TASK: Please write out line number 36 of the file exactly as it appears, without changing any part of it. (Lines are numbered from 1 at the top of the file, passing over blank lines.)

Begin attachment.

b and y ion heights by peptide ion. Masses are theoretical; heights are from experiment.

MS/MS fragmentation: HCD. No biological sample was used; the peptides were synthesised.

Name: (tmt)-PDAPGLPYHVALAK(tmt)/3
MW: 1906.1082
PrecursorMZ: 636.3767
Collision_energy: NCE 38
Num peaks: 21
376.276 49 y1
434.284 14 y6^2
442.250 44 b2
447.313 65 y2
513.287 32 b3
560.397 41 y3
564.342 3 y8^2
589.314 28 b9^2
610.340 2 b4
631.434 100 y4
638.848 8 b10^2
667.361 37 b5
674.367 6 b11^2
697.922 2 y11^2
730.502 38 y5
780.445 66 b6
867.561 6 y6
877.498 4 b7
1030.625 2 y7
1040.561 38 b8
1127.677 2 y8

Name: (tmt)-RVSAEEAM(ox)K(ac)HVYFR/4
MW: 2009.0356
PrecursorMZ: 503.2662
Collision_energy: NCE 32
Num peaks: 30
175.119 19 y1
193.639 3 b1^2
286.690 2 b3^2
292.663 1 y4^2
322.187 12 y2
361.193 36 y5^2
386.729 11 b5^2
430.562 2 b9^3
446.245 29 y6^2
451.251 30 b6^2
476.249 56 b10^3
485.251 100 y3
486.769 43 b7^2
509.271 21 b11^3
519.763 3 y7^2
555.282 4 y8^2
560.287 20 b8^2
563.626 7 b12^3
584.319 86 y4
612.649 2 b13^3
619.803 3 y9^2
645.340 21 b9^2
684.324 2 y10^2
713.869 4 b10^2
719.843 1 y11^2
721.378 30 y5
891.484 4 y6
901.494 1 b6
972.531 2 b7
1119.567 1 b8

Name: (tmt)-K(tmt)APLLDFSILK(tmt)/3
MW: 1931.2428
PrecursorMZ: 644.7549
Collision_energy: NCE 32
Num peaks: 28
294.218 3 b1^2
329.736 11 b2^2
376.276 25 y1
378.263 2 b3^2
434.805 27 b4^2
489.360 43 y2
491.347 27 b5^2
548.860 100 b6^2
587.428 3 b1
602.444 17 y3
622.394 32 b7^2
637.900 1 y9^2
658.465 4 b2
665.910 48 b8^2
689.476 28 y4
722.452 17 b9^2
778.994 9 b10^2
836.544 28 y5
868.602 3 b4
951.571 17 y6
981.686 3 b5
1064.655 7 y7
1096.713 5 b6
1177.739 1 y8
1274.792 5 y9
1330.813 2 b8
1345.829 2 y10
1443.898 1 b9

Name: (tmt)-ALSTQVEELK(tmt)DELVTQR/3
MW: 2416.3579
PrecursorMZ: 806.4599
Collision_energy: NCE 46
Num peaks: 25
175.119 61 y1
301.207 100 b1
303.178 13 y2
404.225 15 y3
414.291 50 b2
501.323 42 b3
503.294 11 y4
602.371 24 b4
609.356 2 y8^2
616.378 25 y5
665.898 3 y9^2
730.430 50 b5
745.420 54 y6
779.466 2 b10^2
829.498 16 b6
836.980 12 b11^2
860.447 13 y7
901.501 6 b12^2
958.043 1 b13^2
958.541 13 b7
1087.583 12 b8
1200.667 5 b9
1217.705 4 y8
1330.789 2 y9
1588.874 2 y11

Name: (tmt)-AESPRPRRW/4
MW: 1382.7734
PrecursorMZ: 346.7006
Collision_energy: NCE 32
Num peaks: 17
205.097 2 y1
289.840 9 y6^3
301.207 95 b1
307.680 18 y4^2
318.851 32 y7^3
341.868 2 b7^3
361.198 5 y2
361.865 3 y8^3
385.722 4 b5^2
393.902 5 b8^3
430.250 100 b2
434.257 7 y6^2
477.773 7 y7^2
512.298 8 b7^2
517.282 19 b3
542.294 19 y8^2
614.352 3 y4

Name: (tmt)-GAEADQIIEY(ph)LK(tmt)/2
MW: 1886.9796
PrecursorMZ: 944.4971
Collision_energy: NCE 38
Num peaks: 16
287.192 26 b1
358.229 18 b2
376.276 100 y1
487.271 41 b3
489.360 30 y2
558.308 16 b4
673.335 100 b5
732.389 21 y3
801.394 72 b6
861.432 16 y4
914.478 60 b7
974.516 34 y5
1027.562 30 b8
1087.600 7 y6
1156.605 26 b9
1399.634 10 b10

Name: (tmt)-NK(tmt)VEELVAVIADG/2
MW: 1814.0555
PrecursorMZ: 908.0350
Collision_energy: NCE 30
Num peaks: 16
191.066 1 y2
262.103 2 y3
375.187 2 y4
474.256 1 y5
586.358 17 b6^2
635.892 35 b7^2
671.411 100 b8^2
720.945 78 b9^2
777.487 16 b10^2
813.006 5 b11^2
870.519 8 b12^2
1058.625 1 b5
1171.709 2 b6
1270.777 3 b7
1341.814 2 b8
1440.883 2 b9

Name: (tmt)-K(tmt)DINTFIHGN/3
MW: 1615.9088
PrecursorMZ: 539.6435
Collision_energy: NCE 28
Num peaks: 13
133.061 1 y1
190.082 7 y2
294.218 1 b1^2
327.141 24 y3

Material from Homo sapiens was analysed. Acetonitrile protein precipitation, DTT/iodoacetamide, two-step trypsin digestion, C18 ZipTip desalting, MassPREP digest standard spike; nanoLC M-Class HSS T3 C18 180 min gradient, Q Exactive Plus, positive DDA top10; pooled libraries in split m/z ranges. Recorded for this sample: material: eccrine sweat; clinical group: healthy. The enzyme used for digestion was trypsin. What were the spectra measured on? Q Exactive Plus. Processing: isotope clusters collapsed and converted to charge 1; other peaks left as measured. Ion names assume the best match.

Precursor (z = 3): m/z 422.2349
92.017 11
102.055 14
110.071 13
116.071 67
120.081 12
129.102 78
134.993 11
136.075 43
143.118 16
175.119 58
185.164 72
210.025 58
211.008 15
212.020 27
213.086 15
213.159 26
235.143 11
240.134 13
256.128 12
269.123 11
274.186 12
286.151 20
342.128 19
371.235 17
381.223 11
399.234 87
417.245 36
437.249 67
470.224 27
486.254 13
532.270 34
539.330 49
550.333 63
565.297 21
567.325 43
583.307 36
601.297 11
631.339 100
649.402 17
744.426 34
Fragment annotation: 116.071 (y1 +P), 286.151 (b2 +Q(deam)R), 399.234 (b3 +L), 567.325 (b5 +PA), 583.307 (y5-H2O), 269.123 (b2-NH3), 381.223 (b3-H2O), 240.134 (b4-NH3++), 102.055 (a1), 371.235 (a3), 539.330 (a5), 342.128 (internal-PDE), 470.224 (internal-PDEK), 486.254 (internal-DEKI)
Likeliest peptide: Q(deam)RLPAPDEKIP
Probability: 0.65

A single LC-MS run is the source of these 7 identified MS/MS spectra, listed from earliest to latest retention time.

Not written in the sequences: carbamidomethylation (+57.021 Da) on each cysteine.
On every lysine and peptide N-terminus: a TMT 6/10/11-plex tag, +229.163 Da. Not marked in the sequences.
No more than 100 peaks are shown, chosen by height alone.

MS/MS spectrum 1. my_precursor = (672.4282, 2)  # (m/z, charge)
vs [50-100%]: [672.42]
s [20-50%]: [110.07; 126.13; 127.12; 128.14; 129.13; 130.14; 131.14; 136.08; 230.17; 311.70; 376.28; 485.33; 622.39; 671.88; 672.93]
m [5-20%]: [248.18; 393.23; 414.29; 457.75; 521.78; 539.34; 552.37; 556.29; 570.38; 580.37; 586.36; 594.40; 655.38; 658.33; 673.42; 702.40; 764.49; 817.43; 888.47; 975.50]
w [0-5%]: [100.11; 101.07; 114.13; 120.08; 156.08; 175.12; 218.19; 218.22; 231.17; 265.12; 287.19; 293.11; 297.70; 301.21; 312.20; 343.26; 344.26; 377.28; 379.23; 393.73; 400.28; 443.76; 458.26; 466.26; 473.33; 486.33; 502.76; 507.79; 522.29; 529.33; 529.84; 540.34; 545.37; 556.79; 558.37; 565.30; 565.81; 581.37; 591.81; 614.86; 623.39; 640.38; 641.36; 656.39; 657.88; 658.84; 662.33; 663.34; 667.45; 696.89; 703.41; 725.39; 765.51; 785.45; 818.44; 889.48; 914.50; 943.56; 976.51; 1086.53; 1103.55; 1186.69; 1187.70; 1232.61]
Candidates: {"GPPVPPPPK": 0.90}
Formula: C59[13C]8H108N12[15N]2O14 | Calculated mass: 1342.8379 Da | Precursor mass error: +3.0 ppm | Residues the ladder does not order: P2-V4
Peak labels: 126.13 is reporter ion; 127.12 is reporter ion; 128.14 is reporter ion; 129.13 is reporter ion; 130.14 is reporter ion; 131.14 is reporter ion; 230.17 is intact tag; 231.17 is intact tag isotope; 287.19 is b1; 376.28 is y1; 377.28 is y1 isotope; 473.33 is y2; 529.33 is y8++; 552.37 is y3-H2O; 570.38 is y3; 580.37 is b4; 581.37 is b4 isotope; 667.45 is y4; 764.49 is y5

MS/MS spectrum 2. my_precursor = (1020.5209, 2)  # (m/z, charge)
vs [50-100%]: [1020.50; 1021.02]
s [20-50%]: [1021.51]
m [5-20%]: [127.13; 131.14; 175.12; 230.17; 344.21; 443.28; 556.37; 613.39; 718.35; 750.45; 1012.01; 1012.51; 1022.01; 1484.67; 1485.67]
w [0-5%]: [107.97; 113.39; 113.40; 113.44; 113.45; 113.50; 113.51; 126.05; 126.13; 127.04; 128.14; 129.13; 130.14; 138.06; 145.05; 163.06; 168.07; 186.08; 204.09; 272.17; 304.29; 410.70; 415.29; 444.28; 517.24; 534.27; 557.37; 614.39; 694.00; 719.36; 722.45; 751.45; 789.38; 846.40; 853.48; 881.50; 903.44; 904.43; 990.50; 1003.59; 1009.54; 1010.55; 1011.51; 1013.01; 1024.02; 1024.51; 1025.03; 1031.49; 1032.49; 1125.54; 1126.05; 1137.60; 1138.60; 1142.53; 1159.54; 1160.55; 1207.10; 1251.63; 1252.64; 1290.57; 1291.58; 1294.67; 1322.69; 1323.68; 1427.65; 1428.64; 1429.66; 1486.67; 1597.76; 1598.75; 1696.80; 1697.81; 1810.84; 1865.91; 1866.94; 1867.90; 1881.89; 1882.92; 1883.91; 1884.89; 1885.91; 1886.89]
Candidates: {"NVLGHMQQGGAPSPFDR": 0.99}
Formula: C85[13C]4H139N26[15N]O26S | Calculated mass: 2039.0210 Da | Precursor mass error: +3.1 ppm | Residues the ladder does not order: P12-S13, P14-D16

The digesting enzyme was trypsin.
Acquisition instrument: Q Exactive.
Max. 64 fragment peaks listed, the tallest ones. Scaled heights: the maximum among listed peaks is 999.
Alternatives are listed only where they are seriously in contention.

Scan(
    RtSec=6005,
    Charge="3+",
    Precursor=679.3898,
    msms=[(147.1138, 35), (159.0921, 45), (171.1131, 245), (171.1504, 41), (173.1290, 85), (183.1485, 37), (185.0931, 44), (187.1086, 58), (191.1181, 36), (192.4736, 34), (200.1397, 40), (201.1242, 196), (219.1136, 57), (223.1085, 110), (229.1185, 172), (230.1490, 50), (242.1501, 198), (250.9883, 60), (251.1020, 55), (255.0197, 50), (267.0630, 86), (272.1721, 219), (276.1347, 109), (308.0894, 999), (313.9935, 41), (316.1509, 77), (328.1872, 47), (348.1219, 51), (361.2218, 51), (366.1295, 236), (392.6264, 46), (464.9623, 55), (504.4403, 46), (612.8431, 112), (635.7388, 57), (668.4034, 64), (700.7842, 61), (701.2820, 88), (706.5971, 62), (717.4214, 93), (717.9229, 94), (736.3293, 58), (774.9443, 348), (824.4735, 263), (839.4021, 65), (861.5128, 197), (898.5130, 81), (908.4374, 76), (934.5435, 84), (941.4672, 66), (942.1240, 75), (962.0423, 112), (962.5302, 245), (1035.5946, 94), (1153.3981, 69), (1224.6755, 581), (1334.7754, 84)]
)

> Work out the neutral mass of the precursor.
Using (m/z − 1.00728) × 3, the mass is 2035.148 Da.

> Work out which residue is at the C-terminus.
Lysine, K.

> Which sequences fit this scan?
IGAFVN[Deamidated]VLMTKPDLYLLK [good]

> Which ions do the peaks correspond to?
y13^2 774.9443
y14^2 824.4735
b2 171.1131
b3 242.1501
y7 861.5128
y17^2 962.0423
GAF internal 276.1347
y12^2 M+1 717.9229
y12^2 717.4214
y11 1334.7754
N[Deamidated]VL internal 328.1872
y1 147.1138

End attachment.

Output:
286.690 2 b3^2